## #1,050 – Implicit Conversions between Nullable Types

You can implicitly convert from a non-nullable value type to a matching nullable type.  For example:

```int i = 12;   // regular int, can't be null

int? j = 22;  // Nullable int, can store an int value
```

You can also implicitly convert between equivalent nullable types.  For example:

```            int? nt1 = 5;
int? nt2 = null;

int? nt3 = nt1;  // ok
nt3 = nt2;       // also ok
```

An implicit conversion is allowed between the nullable types (e.g. from int? to long?) if an implicit conversion exists between the corresponding base types (e.g. from int to long).

## #1,049 – Full List of Implicit Numeric Conversions

You can do an implicit numeric conversion when the conversion would not result in the loss of data.  In general, you can go from a “smaller” type (smaller range of values) to a “bigger” type (larger range of values).

Here’s the full list of allowed implicit numeric conversions:

• From sbyte to – short, int, long, float, double, decimal
• From byte to –  short, ushort, int, uint, long, ulong, float, double, decimal
• From short to – int, long, float, double, or decimal
• From ushort to – int, uint, long, ulong, float, double, decimal
• From int to – long, float, double, decimal
• From uint to – long, ulong, float, double, decimal
• From long to – float, double, decimal
• From ulong to – float, double, decimal
• From char to – ushort, int, uint, long, ulong, float, double, decimal
• From float to – double

## #1,048 – No Implicit Conversions between Signed vs. Unsigned

You can do an implicit numeric conversion when the conversion would not result in the loss of data.

You can never do an implicit conversion to convert between the signed vs. unsigned variants of a particular type, e.g. between short and ushort.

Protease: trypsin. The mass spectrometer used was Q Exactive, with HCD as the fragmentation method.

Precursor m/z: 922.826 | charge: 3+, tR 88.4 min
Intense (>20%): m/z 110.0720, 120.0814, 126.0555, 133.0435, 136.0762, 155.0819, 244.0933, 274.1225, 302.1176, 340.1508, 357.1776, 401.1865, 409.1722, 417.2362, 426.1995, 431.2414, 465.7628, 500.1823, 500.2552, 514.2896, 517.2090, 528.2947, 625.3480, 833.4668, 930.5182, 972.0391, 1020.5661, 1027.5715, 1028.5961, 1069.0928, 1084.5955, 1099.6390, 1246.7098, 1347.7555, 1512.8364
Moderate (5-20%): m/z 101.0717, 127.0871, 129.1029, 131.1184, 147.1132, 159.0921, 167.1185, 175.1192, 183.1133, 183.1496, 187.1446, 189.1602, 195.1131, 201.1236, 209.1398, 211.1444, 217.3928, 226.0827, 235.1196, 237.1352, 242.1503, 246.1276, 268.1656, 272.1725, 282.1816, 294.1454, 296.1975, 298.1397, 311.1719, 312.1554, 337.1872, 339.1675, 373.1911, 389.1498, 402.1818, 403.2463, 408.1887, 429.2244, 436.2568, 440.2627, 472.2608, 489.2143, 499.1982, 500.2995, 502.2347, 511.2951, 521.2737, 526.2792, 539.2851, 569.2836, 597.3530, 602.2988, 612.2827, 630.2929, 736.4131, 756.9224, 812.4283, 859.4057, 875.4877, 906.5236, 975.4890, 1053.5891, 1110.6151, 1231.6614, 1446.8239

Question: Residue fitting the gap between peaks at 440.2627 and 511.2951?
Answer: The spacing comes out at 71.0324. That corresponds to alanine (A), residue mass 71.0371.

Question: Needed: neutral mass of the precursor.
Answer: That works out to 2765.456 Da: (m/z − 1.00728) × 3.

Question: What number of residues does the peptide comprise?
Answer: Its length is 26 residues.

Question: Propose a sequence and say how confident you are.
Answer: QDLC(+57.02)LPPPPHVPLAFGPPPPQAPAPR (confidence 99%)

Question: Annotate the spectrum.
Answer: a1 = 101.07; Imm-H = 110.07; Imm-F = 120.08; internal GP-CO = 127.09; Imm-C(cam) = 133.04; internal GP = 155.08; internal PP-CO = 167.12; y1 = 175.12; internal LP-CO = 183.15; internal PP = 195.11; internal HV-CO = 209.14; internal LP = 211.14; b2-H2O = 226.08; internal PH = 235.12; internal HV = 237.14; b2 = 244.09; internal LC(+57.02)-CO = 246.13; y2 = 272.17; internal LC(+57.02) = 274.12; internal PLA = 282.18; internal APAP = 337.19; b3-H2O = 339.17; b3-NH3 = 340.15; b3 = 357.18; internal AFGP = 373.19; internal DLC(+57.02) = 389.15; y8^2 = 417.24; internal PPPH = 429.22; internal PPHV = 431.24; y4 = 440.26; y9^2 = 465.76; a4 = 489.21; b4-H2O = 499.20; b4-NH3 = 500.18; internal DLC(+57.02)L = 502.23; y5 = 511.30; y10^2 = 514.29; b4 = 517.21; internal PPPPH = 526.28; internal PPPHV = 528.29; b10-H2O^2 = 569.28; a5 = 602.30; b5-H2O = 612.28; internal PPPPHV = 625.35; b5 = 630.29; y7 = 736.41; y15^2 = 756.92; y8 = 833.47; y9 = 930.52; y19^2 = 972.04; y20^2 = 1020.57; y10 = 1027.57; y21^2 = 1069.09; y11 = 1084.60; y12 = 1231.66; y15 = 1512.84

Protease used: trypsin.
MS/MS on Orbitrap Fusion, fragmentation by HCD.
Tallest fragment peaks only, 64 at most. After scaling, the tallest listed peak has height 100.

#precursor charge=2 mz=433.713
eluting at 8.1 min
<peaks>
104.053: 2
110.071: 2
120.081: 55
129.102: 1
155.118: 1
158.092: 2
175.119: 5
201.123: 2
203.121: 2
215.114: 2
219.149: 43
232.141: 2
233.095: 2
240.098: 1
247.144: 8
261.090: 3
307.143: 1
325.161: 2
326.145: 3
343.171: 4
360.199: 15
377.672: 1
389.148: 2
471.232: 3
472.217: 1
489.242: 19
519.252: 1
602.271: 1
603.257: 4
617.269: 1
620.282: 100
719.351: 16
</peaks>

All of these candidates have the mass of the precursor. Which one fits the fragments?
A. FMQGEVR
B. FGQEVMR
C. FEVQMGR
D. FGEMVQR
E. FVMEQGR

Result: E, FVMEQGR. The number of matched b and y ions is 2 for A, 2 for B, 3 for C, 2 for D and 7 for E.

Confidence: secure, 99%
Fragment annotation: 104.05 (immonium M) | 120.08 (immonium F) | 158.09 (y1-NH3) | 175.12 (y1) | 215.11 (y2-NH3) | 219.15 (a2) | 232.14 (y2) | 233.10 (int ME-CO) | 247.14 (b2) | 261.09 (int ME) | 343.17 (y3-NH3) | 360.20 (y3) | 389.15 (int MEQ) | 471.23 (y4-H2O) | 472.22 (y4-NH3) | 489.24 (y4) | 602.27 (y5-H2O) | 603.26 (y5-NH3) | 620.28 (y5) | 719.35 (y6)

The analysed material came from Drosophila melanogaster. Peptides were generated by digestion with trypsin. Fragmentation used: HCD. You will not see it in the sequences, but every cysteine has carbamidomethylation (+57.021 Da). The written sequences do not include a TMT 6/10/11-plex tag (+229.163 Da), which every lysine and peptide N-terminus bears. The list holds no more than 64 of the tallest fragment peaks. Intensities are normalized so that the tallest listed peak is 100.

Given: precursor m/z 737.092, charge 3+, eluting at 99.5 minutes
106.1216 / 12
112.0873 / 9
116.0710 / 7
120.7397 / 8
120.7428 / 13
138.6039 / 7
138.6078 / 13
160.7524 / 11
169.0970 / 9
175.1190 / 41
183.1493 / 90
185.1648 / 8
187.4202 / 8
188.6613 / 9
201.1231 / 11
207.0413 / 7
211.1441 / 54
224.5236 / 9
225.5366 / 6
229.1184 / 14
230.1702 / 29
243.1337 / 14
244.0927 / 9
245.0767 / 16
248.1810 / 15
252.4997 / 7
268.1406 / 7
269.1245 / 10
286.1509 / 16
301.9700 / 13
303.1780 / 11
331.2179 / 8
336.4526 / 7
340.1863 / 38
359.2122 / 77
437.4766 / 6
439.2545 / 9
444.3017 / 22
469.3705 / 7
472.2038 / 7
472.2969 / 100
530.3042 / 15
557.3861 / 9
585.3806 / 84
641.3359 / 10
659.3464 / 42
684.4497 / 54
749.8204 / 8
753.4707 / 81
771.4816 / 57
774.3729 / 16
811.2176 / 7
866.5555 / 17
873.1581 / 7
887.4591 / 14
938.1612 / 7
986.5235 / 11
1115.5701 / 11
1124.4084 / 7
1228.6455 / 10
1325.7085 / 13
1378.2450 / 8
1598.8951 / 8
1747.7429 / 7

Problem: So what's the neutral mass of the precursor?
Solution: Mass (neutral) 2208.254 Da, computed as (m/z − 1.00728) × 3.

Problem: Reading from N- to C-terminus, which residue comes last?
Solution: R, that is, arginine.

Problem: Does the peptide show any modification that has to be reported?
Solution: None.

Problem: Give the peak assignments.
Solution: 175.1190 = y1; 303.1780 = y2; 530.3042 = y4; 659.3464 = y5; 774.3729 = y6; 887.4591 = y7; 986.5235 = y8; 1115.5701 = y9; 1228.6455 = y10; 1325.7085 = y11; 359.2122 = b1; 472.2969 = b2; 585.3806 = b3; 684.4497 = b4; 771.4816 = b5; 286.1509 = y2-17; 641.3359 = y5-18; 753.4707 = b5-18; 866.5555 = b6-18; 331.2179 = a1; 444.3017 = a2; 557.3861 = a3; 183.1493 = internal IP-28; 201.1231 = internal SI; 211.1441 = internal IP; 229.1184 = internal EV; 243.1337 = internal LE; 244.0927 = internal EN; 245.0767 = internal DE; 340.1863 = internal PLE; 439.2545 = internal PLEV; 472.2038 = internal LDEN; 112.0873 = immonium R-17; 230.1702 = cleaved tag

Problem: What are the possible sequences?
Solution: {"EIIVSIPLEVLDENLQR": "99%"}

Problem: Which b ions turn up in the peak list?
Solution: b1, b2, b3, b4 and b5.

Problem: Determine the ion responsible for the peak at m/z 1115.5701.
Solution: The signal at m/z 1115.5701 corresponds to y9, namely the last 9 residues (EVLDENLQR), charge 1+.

This makes sense, because the ranges of the signed vs. unsigned types overlap, but one is not inclusive of the other.  For example:

• short :  -32,768 to 32,767
• ushort :  0 to 65,535

You can’t do an implicit conversion between these types, in either direction.

You can, however, convert between these types using an explicit conversion (with a cast operator).  If the value to be converted is not representable in the target type, data will be lost but the assignment will succeed.  (How explicit casts fail).

```            ushort myUnsignedShort = 40000;
short myShort;

// Compiles, but data is lost on
// assignment
myShort = (short)myUnsignedShort;

// Now we'll get OverflowException
myShort = checked((short)myUnsignedShort);
```

Here’s what the data looks like after the first assignment:

## #1,047 – The Implicit Identity Conversion

One of the implicit conversions that exists in C# is the identity conversion, which states that an expression of a given type can be implicitly converted to that same type.

This sounds silly and unnecessary, but allows the compiler to know that assignments like the one below are allowed.

```            int anInt = 12;

// Identify conversion allows the
// following assignment as an
// implicit conversion
int another = anInt;
```

## #1,046 – Implicit vs. Explicit Conversions

conversion occurs in C# when you convert an expression of one type to a different type.  Often this occurs when you convert an instance of one type to an instance of another type.

Conversions can generally be broken down into two categories:

• Implicit
• Conversion can happen automatically
• Guaranteed to succeed
• No loss of data
• Explicit
• Requires a cast operator
• Required when either chance of failure or when there will be data loss

Below are some examples of both numeric and reference conversions, implicit and explicit.

```            int anInt = 12;

// Implicit numeric conversion
long aLong = anInt;

// Explicit numeric conversion
int newInt = (int)aLong;

BorderCollie kirby = new BorderCollie("Kirby", 12);

// Implicit reference conversion